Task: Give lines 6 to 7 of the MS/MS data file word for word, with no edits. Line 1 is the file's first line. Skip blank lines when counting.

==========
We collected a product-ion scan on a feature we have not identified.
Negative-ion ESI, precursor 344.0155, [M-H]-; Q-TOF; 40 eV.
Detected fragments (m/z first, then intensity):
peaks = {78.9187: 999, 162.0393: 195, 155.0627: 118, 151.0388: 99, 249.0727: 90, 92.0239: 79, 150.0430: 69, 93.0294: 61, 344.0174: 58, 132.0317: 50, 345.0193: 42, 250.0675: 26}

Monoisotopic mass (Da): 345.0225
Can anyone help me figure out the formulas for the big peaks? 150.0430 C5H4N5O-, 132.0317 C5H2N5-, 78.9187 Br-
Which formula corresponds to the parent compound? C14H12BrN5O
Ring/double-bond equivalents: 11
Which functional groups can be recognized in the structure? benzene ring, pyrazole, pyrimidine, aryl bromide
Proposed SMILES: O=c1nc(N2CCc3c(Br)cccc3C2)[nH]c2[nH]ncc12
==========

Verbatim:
Can anyone help me figure out the formulas for the big peaks? 150.0430 C5H4N5O-, 132.0317 C5H2N5-, 78.9187 Br-
Which formula corresponds to the parent compound? C14H12BrN5O